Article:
Pot execs shouldn’t blame Ontario government for weak sales: Finance minister
An eight-month rout in pot stocks that wiped out almost two-thirds of their market value may finally have reached its bottom.
A Bloomberg index tracking cannabis companies was on track toward its biggest three-day advance since the beginning of the year after six sessions of heavy losses. Among those leading gains Thursday were Canopy Growth Corp., Aurora Cannabis Inc. and Cronos Group Inc., all of which rallied more than 13 per cent.
Pot stocks hit a “floor” after Canada’s four largest companies all missed earnings estimates last week, said Neil Selfe, founder and CEO of Toronto-based investment bank Infor Financial Group Inc.
“I think the crescendo of negative news came to its peak on Friday, and I can see these stocks rebounding from their lows,” he said. “I don’t think we get anywhere back to the highs, but we could see a 20 per cent bounce from here off the lows among the Tier 1 players.”
The rebound is being driven in part by investors unwinding bearish bets in stocks such as Tilray Inc., whose short interest amounts to 37 per cent of the shares available for trading. Gains in the 20 most-shorted pot stocks cost bears $272 million as of mid-afternoon on Wednesday, according to data from financial analytics firm S3 Partners.
Signs that the problems weighing on Canada’s pot giants haven’t crossed the border also are aiding the bounce-back. U.S. operators including Trulieve Cannabis Corp., Curaleaf Holdings Inc. and Green Thumb Industries Inc. have all reported strong quarterly results.
“We’ve been table-pounding about the U.S. companies for the last six months and it felt like people weren’t paying attention,” said Charles Taerk, CEO of Faircourt Asset Management, which acts as an adviser to the cannabis-focused Ninepoint Alternative Health Fund. “I think to a large degree investors still think of the cannabis sector as one homogeneous group and they’re not.”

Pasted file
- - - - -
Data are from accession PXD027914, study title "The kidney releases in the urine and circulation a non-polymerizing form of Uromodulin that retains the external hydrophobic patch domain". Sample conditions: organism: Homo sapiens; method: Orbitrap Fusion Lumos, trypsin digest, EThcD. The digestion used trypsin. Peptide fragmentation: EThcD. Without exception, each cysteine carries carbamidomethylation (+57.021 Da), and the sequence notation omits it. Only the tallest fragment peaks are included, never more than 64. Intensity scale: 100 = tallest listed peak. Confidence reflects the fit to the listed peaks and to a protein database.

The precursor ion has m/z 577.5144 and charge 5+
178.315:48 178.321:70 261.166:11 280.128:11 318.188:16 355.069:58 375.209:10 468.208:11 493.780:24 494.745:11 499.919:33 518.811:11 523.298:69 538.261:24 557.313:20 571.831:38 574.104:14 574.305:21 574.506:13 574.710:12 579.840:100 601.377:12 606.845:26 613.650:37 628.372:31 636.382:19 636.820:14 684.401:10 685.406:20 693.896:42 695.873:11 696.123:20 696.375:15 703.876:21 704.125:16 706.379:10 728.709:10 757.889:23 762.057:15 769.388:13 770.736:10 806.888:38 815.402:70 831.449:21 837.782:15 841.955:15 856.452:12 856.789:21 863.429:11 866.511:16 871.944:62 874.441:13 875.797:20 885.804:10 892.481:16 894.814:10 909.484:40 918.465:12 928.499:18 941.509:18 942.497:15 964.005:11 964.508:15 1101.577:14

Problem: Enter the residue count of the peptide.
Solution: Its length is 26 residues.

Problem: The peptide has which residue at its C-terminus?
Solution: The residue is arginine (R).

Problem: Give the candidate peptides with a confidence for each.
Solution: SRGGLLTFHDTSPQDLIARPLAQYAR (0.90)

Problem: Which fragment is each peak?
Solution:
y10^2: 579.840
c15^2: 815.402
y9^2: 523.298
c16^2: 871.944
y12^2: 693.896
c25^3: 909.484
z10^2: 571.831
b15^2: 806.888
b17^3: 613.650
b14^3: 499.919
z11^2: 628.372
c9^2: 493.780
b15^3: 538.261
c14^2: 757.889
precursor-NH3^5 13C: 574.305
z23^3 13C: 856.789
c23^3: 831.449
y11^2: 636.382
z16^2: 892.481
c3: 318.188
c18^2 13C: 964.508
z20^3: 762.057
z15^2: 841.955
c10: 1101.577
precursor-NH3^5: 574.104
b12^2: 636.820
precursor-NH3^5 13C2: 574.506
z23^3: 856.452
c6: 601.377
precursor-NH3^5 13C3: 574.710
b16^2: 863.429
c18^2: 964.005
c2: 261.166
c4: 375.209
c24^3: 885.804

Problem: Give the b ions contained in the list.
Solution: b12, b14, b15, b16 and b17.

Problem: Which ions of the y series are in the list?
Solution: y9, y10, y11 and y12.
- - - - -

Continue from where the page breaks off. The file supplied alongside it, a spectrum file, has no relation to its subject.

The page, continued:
However, pot stocks have a long way to go before they get anywhere near the highs they reached in the spring. As a stark illustration of how much value has been lost in the sector, Canopy’s market value reached a high of $24 billion in April. Today, the 25 largest Canadian pot companies are worth about $24 billion combined.
And while things may be looking brighter for the industry, the problems facing some of its biggest companies haven’t gone away, Taerk said.
“A week ago we had some of the major Canadian LPs significantly disappoint on both quarter-over-quarter revenue and from a cash-flow perspective,” he said. “Those issues are going to continue. Those are still realities.”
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